JA6EGL, JA6KYU, JA6UBY will be active again from Koror Island, Palau 7 - 14 January 2016 as T88SM, T88HS, T88RR.
They will be active on 160 - 6m CW, SSB.
T88SM via JA6EGL direct only
T88HS via JA6KYU direct only
T88RR via JA6UBY direct only.
The most prominent Island of Republic of Palau
Koror Island is the most prominent island from the several islands that constitute the Republic of Palau. It is also known as Oreor Island and Koror is also the most important commercial center of Palau. From the entire population of Palau, approximately 70 percent lives on Koror Island. Until 7 October 2006, Koror was also the capital city of Palau, but was then replaced by Ngerulmud. Koror Island provides the center of commerce of Palau, which means that it has the most shops, hotels and eating establishments of the country. Koror Island is connected to Babeldaob Island through a two-lane concrete bridge. There is public bus service on Koror Island. The main economy of Koror is given by tourism, which is especially recognized for the diving and snorkeling offers of this Island.
Traditions and importance of Marriage and Family
On Koror Island, marriage represents an economic institution. Traditionally, women who were coming from high-ranking families were prohibited from marrying a man who came from a lower-rank. However, in today’s life, individuals are allowed to select their spouses, although social rank and wealth are still important considerations. Newly married couples establish their own homes on land near the house of the husband’s father. On Koror Island, divorce is quite common and remarriage is the norm. In many cases, the residential family also includes grandparents, as well as extended kin and adoption is also very common, especially within the network of kin. In raising a child, mothers play a more important role than fathers.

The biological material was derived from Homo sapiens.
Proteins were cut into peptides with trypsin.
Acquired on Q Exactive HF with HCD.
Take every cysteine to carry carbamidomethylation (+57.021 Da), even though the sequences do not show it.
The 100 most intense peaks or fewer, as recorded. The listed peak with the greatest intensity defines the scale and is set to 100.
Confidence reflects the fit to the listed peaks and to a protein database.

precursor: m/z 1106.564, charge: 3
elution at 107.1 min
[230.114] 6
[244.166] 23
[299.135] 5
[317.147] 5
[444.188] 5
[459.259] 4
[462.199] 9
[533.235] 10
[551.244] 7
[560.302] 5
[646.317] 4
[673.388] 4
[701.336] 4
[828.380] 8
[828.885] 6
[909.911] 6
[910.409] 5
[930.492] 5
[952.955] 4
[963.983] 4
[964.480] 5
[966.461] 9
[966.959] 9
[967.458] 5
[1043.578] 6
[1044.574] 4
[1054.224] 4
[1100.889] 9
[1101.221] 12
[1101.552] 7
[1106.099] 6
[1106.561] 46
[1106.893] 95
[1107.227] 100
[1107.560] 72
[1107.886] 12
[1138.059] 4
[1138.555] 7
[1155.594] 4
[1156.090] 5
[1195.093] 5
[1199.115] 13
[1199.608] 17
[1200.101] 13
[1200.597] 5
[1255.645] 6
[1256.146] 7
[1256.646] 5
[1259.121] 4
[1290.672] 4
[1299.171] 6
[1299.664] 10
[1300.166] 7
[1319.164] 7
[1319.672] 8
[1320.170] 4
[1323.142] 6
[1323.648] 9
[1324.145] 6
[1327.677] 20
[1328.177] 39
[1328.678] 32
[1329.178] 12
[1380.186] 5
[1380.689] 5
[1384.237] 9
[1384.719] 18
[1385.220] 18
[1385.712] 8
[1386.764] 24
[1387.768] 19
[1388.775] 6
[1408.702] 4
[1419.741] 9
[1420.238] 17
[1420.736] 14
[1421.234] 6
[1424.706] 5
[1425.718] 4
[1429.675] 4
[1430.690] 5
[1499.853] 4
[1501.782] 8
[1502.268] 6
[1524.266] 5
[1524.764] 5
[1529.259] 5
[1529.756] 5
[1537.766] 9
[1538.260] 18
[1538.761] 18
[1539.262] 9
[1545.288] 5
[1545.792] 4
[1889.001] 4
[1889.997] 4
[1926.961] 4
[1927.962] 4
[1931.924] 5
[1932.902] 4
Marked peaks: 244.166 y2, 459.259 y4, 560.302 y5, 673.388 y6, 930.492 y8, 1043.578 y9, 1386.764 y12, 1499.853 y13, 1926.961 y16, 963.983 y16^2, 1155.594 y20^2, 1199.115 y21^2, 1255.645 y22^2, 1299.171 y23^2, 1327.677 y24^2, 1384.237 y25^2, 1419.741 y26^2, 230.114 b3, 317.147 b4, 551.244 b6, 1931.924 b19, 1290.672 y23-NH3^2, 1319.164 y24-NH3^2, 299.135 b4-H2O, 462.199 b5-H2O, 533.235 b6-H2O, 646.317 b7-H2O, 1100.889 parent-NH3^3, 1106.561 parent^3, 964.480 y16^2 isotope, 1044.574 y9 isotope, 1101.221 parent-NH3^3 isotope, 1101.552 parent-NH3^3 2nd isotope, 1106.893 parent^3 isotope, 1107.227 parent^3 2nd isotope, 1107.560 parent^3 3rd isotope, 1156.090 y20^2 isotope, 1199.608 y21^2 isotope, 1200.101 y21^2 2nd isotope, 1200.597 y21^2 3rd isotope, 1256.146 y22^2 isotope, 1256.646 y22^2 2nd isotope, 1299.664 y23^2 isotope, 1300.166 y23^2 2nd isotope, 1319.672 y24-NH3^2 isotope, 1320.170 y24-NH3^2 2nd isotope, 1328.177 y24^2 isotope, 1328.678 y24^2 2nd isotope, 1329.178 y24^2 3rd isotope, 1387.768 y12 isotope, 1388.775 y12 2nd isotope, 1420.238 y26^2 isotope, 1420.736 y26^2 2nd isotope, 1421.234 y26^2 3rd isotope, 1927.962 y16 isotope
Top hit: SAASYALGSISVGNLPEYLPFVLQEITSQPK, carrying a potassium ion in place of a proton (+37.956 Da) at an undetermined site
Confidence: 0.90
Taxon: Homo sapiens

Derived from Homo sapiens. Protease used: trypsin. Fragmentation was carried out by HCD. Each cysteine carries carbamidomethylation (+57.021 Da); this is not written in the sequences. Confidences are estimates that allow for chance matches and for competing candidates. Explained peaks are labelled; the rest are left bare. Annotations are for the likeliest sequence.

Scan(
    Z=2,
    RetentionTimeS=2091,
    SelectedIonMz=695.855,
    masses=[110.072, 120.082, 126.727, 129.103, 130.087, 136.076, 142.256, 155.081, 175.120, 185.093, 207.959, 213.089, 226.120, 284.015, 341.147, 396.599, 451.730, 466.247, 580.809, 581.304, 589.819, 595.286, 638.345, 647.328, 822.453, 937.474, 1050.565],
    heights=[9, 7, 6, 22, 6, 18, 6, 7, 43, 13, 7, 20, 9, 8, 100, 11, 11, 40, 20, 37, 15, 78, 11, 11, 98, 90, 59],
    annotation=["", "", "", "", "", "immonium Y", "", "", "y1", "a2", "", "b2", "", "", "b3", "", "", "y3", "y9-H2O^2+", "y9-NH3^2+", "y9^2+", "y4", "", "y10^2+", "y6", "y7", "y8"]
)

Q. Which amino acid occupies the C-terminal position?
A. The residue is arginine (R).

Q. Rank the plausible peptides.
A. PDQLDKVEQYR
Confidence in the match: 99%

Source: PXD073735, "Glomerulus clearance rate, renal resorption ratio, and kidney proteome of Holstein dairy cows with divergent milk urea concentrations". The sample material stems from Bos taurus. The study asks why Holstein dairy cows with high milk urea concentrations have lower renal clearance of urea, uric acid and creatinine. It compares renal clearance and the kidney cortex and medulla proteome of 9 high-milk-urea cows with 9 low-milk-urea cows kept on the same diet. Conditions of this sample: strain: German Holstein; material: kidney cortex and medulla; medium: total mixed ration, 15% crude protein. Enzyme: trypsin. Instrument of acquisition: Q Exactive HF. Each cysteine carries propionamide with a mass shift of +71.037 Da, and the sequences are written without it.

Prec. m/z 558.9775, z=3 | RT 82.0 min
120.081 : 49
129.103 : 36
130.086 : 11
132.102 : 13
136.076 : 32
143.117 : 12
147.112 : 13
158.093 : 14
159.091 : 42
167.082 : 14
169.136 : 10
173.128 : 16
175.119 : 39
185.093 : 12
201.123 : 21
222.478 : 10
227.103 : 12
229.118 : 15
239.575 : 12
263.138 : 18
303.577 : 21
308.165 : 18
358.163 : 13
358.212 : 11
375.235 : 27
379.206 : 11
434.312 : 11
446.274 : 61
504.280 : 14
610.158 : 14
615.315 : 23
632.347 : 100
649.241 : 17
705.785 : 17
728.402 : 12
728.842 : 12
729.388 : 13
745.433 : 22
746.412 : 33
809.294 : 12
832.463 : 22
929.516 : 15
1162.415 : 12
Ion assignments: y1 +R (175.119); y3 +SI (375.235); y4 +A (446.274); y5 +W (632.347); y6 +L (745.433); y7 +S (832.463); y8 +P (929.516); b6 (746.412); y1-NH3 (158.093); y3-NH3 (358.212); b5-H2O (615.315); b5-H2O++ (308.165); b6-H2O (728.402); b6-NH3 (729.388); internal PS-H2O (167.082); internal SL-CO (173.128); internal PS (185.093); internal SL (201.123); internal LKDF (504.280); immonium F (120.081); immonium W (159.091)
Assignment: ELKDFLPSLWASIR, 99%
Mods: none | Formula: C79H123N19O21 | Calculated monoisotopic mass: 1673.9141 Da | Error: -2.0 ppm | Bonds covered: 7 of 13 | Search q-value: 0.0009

Religion and Beliefs
Koror Island has been strongly missionized by several religions and beliefs, including (Catholics, seven Day (Adventists and Mormons). A great spiritual and educational power is called Modekngei), which is English is translated through “Let Us GO Forth Together”. In many villages, there are stone monuments representing the Gods that belonged to the customary pantheon. Nowadays, the main religious dogmas on this island are (Christianity as well as Modekngei). The latter one uses purification rites and trances. In tradition, it was believed that while Religious specialists were in trance, they were able to speak the posts and prophecies of Gods.
Some of the most significant conventional ceremonies include:
- Inter-district dancing festivals, which on the island are known as ruk
- Competitive feasts held between local fishermen’s clubs, which are known as onged
- Protestants and Catholics follow the main festivals of the Christian calendar
- Modekngei followers hold weekly assembles, which take place at their ritual center situated in Ibobang
Nowadays, Western medicine is used on the Island and it is accessible at the middle hospital in Koror and also in village clinics. In older times, traditional medicine used herbal medicines which were applied on the opposite side of the body than the side which was affected.